A Texas Senate panel has advanced a bill that would override some five-minute idling rules. The bill would allow truckers to idle their rigs during HOS-mandated rest periods until September 2007. This date corresponds with stringent diesel emission reductions slated to start at that time.
The Senate Natural Resources Committee unanimously approved the bill May 6. It prohibits and limits adoption or enforcement of rules that ban trucks and other vehicles from idling when necessary to power a heater or air conditioner while a driver is using the vehicle’s sleeper berth for a mandated rest period.
The bill – HB1540 – now heads to the full Senate for further consideration. It passed the state House last month.
If approved by the Legislature and Gov. Rick Perry, the law would override a recent Texas Commission on Environmental Quality ruling permitting cities to opt into a rule that outlaws any idling for more than five minutes for any reason in a truck.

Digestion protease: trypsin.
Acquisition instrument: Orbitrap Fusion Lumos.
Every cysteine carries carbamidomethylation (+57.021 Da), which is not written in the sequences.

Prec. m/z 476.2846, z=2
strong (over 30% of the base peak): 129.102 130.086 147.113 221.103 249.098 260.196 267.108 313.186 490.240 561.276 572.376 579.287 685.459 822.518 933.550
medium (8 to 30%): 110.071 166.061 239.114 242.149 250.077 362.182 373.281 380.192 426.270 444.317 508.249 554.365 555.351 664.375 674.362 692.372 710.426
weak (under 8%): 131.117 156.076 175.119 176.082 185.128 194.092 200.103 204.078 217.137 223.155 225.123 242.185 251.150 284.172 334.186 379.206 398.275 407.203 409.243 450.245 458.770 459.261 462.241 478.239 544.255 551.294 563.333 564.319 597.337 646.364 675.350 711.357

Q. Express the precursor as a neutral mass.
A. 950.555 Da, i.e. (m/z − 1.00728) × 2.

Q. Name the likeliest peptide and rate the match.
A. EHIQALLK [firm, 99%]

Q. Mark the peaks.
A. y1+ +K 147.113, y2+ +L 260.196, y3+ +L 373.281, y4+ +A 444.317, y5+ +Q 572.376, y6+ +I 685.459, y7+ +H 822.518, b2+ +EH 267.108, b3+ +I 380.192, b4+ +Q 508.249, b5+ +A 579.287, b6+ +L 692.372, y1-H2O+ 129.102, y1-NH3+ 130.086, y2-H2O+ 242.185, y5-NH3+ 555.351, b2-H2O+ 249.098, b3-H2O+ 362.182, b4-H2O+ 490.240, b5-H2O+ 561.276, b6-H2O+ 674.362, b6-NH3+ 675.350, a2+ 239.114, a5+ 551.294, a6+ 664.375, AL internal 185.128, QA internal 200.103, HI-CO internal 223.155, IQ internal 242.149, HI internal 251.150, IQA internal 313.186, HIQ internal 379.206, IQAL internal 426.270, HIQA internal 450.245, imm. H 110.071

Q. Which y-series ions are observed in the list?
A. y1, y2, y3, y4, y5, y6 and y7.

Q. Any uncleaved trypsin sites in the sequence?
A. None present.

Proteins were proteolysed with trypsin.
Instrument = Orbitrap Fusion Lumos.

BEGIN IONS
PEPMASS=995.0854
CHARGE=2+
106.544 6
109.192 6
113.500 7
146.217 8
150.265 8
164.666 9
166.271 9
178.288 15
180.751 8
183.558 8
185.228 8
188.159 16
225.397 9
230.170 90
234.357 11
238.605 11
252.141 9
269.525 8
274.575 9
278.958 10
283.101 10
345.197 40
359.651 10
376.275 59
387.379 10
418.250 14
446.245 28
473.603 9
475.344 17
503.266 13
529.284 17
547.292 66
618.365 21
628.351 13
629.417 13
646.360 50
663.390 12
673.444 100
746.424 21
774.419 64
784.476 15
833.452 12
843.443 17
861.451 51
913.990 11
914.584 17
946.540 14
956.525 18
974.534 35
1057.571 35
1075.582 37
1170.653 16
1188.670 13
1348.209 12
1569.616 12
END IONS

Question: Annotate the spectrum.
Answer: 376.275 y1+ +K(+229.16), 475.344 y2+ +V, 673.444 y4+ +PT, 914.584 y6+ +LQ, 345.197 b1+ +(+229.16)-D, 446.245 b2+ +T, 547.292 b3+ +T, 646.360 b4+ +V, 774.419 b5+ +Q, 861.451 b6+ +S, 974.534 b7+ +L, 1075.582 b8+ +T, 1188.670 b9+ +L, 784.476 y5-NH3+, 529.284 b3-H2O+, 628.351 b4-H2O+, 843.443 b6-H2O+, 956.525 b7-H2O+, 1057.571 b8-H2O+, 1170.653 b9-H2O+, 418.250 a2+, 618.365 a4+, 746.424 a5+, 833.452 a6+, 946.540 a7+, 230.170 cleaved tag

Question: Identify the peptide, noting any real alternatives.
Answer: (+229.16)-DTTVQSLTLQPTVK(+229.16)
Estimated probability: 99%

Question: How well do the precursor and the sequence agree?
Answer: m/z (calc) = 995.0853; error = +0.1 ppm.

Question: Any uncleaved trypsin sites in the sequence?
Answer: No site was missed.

“Federal and state law requires 18-wheelers to pull over and rest. It would be putting them in a very bad predicament to tell them they must meet federal and state laws on the number of hours they can drive without resting but then not allow them to take that rest without any air conditioning running, which would usually be the case in Texas, and on rare occasions, the heater running,” Dennis Bonnen, the bill’s sponsor, said during a recent hearing on his bill. “That’s why idling would be necessary to work with them on that.”
Current state law prohibits idling for longer than five minutes from April 1 to Oct. 31 in Brazoria, Chambers, Fort Bend, Galveston, Harris, Liberty, Montgomery and Waller counties.
Bonnen’s bill would not change that.
An amendment added by Bonnen, R-Angleton, would add a two-year sunset to the measure to correspond with stringent diesel emission reductions slated to start in September of 2007.
Despite Bonnen’s call to sunset the bill in two years, he said the issue is still important “because we must ensure truckers are able to make their mandatory rest required by federal and state law.”
He went on to say the bill “may also bridge the time until new technologies to provide heat and cooling without idling are more readily available.”
Another provision added to the bill prohibits idling while using a vehicle’s sleeper berth within 1,000 feet of a public school while class is in session. Violators could be fined up to $500.